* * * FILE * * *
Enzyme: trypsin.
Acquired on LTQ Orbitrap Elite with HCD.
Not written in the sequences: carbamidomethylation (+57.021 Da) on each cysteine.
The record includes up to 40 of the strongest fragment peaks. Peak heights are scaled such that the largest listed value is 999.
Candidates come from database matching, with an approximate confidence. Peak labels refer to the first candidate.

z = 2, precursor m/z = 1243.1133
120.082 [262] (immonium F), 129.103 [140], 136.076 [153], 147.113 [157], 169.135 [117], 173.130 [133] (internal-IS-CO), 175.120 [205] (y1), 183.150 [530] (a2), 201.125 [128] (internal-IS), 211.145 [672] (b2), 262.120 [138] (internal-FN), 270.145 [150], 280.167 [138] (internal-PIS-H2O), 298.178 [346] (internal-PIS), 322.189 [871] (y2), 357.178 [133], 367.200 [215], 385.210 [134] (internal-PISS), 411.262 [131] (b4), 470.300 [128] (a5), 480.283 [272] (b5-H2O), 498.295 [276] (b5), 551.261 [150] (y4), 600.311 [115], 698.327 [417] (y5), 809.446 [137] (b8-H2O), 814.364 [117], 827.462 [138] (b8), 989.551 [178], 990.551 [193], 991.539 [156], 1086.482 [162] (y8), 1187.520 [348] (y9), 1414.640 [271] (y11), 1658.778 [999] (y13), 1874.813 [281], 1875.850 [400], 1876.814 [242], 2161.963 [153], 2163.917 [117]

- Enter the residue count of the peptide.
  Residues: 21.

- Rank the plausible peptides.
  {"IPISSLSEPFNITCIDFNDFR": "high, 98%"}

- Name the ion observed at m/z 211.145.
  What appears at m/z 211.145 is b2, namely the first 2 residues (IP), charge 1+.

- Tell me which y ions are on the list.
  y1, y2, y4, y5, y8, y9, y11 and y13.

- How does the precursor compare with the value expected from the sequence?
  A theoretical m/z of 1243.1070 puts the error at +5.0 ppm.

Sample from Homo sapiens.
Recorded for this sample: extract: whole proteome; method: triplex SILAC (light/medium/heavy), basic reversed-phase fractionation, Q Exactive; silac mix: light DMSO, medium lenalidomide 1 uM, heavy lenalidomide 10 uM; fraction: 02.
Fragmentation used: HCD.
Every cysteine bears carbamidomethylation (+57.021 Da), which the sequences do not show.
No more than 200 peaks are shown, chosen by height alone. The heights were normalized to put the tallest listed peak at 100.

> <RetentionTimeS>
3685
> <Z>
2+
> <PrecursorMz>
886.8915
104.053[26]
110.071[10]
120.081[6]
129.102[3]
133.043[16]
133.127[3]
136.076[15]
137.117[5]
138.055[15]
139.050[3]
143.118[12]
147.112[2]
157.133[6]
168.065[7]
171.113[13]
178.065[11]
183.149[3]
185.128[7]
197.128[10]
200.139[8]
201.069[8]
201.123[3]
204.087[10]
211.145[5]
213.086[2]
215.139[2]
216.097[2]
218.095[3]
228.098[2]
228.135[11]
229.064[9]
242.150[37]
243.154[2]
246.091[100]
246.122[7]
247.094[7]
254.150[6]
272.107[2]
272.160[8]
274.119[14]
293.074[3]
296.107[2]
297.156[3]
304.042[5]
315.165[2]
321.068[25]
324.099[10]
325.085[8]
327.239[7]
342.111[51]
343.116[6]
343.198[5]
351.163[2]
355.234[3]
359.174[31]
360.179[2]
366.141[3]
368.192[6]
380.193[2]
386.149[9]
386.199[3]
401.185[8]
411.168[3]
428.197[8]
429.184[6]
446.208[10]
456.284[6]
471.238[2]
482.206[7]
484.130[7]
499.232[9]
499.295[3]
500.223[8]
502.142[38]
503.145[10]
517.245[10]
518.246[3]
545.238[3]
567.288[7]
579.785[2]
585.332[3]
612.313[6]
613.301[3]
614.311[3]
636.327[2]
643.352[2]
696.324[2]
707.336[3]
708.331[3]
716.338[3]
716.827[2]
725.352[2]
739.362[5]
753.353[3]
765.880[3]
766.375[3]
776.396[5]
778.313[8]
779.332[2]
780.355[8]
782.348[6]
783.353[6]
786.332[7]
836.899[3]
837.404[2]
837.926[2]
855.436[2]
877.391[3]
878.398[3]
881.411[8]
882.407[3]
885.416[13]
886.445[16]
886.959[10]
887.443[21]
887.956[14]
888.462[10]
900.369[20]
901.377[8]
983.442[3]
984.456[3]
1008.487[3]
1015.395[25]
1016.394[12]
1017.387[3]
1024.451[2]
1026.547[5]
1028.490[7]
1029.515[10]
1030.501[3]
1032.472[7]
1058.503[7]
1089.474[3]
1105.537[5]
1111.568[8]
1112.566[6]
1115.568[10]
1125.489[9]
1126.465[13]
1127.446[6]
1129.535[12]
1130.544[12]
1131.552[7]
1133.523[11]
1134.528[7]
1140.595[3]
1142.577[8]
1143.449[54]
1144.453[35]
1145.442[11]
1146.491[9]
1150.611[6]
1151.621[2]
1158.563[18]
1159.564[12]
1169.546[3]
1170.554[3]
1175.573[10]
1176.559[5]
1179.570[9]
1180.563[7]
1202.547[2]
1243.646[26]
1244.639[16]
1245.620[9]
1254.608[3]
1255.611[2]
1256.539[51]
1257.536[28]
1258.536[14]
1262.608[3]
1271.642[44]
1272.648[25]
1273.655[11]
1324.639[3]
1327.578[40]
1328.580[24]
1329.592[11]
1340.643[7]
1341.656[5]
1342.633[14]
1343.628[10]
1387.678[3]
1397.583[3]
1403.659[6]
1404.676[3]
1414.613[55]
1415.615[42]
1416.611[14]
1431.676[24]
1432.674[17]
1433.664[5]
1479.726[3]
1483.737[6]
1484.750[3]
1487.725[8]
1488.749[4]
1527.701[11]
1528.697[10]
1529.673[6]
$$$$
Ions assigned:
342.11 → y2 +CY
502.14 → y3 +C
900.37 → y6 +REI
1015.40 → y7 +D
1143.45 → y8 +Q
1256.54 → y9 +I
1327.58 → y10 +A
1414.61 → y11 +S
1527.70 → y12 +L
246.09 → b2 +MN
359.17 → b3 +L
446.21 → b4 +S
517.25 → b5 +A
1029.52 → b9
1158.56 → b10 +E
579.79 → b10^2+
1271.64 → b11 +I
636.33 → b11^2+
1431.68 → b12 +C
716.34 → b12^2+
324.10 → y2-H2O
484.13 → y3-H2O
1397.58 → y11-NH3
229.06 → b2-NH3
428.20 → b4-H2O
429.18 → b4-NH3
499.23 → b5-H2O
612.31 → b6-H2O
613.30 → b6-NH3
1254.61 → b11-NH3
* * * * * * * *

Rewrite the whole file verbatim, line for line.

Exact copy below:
Enzyme: trypsin.
Acquired on LTQ Orbitrap Elite with HCD.
Not written in the sequences: carbamidomethylation (+57.021 Da) on each cysteine.
The record includes up to 40 of the strongest fragment peaks. Peak heights are scaled such that the largest listed value is 999.
Candidates come from database matching, with an approximate confidence. Peak labels refer to the first candidate.

z = 2, precursor m/z = 1243.1133
120.082 [262] (immonium F), 129.103 [140], 136.076 [153], 147.113 [157], 169.135 [117], 173.130 [133] (internal-IS-CO), 175.120 [205] (y1), 183.150 [530] (a2), 201.125 [128] (internal-IS), 211.145 [672] (b2), 262.120 [138] (internal-FN), 270.145 [150], 280.167 [138] (internal-PIS-H2O), 298.178 [346] (internal-PIS), 322.189 [871] (y2), 357.178 [133], 367.200 [215], 385.210 [134] (internal-PISS), 411.262 [131] (b4), 470.300 [128] (a5), 480.283 [272] (b5-H2O), 498.295 [276] (b5), 551.261 [150] (y4), 600.311 [115], 698.327 [417] (y5), 809.446 [137] (b8-H2O), 814.364 [117], 827.462 [138] (b8), 989.551 [178], 990.551 [193], 991.539 [156], 1086.482 [162] (y8), 1187.520 [348] (y9), 1414.640 [271] (y11), 1658.778 [999] (y13), 1874.813 [281], 1875.850 [400], 1876.814 [242], 2161.963 [153], 2163.917 [117]

- Enter the residue count of the peptide.
  Residues: 21.

- Rank the plausible peptides.
  {"IPISSLSEPFNITCIDFNDFR": "high, 98%"}

- Name the ion observed at m/z 211.145.
  What appears at m/z 211.145 is b2, namely the first 2 residues (IP), charge 1+.

- Tell me which y ions are on the list.
  y1, y2, y4, y5, y8, y9, y11 and y13.

- How does the precursor compare with the value expected from the sequence?
  A theoretical m/z of 1243.1070 puts the error at +5.0 ppm.

Sample from Homo sapiens.
Recorded for this sample: extract: whole proteome; method: triplex SILAC (light/medium/heavy), basic reversed-phase fractionation, Q Exactive; silac mix: light DMSO, medium lenalidomide 1 uM, heavy lenalidomide 10 uM; fraction: 02.
Fragmentation used: HCD.
Every cysteine bears carbamidomethylation (+57.021 Da), which the sequences do not show.
No more than 200 peaks are shown, chosen by height alone. The heights were normalized to put the tallest listed peak at 100.

> <RetentionTimeS>
3685
> <Z>
2+
> <PrecursorMz>
886.8915
104.053[26]
110.071[10]
120.081[6]
129.102[3]
133.043[16]
133.127[3]
136.076[15]
137.117[5]
138.055[15]
139.050[3]
143.118[12]
147.112[2]
157.133[6]
168.065[7]
171.113[13]
178.065[11]
183.149[3]
185.128[7]
197.128[10]
200.139[8]
201.069[8]
201.123[3]
204.087[10]
211.145[5]
213.086[2]
215.139[2]
216.097[2]
218.095[3]
228.098[2]
228.135[11]
229.064[9]
242.150[37]
243.154[2]
246.091[100]
246.122[7]
247.094[7]
254.150[6]
272.107[2]
272.160[8]
274.119[14]
293.074[3]
296.107[2]
297.156[3]
304.042[5]
315.165[2]
321.068[25]
324.099[10]
325.085[8]
327.239[7]
342.111[51]
343.116[6]
343.198[5]
351.163[2]
355.234[3]
359.174[31]
360.179[2]
366.141[3]
368.192[6]
380.193[2]
386.149[9]
386.199[3]
401.185[8]
411.168[3]
428.197[8]
429.184[6]
446.208[10]
456.284[6]
471.238[2]
482.206[7]
484.130[7]
499.232[9]
499.295[3]
500.223[8]
502.142[38]
503.145[10]
517.245[10]
518.246[3]
545.238[3]
567.288[7]
579.785[2]
585.332[3]
612.313[6]
613.301[3]
614.311[3]
636.327[2]
643.352[2]
696.324[2]
707.336[3]
708.331[3]
716.338[3]
716.827[2]
725.352[2]
739.362[5]
753.353[3]
765.880[3]
766.375[3]
776.396[5]
778.313[8]
779.332[2]
780.355[8]
782.348[6]
783.353[6]
786.332[7]
836.899[3]
837.404[2]
837.926[2]
855.436[2]
877.391[3]
878.398[3]
881.411[8]
882.407[3]
885.416[13]
886.445[16]
886.959[10]
887.443[21]
887.956[14]
888.462[10]
900.369[20]
901.377[8]
983.442[3]
984.456[3]
1008.487[3]
1015.395[25]
1016.394[12]
1017.387[3]
1024.451[2]
1026.547[5]
1028.490[7]
1029.515[10]
1030.501[3]
1032.472[7]
1058.503[7]
1089.474[3]
1105.537[5]
1111.568[8]
1112.566[6]
1115.568[10]
1125.489[9]
1126.465[13]
1127.446[6]
1129.535[12]
1130.544[12]
1131.552[7]
1133.523[11]
1134.528[7]
1140.595[3]
1142.577[8]
1143.449[54]
1144.453[35]
1145.442[11]
1146.491[9]
1150.611[6]
1151.621[2]
1158.563[18]
1159.564[12]
1169.546[3]
1170.554[3]
1175.573[10]
1176.559[5]
1179.570[9]
1180.563[7]
1202.547[2]
1243.646[26]
1244.639[16]
1245.620[9]
1254.608[3]
1255.611[2]
1256.539[51]
1257.536[28]
1258.536[14]
1262.608[3]
1271.642[44]
1272.648[25]
1273.655[11]
1324.639[3]
1327.578[40]
1328.580[24]
1329.592[11]
1340.643[7]
1341.656[5]
1342.633[14]
1343.628[10]
1387.678[3]
1397.583[3]
1403.659[6]
1404.676[3]
1414.613[55]
1415.615[42]
1416.611[14]
1431.676[24]
1432.674[17]
1433.664[5]
1479.726[3]
1483.737[6]
1484.750[3]
1487.725[8]
1488.749[4]
1527.701[11]
1528.697[10]
1529.673[6]
$$$$
Ions assigned:
342.11 → y2 +CY
502.14 → y3 +C
900.37 → y6 +REI
1015.40 → y7 +D
1143.45 → y8 +Q
1256.54 → y9 +I
1327.58 → y10 +A
1414.61 → y11 +S
1527.70 → y12 +L
246.09 → b2 +MN
359.17 → b3 +L
446.21 → b4 +S
517.25 → b5 +A
1029.52 → b9
1158.56 → b10 +E
579.79 → b10^2+
1271.64 → b11 +I
636.33 → b11^2+
1431.68 → b12 +C
716.34 → b12^2+
324.10 → y2-H2O
484.13 → y3-H2O
1397.58 → y11-NH3
229.06 → b2-NH3
428.20 → b4-H2O
429.18 → b4-NH3
499.23 → b5-H2O
612.31 → b6-H2O
613.30 → b6-NH3
1254.61 → b11-NH3